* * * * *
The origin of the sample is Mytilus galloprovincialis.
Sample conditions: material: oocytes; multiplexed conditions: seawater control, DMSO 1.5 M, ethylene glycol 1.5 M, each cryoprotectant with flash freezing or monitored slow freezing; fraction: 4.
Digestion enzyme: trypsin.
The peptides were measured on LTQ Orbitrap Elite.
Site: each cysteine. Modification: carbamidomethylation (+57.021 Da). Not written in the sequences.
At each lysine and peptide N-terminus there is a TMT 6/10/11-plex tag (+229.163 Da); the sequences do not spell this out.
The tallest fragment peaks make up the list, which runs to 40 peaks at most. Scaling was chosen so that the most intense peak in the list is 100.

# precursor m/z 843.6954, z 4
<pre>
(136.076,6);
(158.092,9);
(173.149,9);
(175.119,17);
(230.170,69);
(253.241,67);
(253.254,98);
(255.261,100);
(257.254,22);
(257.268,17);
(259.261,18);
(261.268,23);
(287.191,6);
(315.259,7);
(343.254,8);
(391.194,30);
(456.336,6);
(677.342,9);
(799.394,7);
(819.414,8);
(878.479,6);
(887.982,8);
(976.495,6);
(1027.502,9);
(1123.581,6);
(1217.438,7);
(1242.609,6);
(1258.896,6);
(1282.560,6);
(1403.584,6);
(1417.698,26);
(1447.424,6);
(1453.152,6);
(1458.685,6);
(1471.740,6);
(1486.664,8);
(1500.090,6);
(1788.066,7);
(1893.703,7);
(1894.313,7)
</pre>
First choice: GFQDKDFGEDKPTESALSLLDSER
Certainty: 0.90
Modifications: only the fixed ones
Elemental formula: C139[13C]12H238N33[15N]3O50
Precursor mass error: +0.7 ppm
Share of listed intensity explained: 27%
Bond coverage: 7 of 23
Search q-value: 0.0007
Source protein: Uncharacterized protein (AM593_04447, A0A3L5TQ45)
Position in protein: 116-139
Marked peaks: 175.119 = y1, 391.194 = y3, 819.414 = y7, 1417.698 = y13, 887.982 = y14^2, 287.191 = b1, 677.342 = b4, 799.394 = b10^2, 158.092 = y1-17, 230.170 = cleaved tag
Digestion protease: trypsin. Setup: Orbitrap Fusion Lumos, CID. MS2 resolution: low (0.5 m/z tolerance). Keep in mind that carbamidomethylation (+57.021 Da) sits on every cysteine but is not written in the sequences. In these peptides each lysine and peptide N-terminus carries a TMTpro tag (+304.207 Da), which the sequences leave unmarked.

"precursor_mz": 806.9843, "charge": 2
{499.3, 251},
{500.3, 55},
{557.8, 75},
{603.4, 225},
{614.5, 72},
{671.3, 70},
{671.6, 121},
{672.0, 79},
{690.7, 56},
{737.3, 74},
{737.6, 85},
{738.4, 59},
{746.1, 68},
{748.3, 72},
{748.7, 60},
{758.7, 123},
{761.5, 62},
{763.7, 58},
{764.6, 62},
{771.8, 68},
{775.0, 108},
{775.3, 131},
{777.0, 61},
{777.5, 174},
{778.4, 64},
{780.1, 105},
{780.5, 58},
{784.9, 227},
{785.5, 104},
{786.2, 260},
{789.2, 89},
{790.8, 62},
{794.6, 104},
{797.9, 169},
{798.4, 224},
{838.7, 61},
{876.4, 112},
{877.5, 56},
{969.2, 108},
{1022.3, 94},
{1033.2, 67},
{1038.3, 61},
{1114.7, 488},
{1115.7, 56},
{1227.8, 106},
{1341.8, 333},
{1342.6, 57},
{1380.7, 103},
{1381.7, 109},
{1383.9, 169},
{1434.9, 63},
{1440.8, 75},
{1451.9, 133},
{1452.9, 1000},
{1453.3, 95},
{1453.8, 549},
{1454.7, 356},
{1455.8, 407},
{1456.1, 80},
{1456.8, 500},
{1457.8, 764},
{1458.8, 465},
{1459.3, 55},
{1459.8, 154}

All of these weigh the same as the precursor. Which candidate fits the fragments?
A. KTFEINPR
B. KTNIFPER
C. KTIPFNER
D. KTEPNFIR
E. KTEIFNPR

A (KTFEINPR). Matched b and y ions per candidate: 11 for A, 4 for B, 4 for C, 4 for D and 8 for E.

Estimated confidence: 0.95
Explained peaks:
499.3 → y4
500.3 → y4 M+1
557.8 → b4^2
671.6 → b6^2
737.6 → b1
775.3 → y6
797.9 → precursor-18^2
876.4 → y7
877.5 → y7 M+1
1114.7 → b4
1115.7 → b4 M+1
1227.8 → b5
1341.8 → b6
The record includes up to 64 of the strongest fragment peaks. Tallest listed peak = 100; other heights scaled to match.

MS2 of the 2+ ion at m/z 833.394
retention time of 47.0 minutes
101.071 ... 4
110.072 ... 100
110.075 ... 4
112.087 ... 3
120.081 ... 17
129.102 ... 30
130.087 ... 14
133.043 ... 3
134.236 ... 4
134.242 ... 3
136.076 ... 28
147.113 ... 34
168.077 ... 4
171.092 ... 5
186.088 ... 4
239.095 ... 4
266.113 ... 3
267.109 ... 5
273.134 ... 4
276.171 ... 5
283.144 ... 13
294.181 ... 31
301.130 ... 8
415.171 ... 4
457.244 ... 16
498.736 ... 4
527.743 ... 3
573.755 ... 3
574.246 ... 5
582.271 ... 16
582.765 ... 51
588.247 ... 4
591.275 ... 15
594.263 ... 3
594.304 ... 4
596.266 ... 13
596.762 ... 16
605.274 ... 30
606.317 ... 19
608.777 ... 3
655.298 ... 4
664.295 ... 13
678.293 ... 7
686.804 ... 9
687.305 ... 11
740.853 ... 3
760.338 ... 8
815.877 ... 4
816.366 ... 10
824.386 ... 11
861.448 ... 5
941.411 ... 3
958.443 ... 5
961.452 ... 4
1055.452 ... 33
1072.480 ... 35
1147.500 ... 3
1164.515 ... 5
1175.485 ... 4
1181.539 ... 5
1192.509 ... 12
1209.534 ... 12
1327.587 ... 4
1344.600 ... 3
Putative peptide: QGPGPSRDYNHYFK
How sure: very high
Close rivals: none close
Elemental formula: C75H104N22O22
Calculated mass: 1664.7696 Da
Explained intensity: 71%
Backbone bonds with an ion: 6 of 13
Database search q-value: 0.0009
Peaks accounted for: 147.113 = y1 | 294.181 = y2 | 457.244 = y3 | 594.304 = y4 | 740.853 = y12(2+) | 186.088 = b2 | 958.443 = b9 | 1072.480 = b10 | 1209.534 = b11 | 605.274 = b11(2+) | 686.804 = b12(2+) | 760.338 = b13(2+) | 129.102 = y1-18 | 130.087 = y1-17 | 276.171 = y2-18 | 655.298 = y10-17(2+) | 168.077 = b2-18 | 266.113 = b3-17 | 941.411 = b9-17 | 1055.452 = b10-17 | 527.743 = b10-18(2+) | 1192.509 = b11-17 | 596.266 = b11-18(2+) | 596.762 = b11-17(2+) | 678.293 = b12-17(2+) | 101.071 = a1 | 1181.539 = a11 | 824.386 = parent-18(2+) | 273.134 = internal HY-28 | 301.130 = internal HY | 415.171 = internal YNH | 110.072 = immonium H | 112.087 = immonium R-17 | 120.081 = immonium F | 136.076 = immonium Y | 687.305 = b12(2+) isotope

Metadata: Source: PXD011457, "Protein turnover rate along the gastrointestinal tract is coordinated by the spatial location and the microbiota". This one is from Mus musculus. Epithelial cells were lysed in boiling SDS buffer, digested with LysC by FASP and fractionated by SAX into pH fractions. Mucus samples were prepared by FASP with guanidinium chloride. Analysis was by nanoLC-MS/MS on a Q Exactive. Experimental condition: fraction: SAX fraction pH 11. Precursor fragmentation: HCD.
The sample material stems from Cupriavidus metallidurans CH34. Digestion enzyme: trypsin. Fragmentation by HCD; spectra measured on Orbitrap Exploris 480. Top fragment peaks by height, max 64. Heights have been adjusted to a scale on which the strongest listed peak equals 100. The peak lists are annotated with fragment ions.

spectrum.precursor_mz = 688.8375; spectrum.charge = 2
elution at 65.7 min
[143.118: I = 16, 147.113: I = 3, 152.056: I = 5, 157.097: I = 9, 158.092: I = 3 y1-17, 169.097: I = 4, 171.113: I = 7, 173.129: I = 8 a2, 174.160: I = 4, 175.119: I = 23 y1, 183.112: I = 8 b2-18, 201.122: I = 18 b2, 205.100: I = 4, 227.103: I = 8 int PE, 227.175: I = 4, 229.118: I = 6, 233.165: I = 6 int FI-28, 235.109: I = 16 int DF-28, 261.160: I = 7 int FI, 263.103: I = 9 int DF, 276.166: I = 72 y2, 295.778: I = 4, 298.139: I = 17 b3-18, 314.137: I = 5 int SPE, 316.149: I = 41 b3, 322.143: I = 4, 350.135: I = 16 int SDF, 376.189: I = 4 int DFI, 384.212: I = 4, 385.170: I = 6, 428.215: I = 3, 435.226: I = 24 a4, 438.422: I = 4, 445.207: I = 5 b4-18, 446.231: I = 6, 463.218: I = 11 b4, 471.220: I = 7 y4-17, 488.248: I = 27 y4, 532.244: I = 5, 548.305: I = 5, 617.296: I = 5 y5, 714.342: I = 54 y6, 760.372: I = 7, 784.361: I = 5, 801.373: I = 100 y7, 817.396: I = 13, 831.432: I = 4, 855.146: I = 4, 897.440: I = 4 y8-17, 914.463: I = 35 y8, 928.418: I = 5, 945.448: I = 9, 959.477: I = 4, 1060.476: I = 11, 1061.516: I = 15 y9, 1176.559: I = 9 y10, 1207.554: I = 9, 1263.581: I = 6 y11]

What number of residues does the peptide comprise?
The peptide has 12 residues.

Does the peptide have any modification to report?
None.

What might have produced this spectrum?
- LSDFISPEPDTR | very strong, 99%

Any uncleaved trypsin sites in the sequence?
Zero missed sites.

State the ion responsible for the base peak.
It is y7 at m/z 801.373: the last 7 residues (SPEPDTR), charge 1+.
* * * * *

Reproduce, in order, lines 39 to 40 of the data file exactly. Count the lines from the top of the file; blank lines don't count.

(1403.584,6);
(1417.698,26);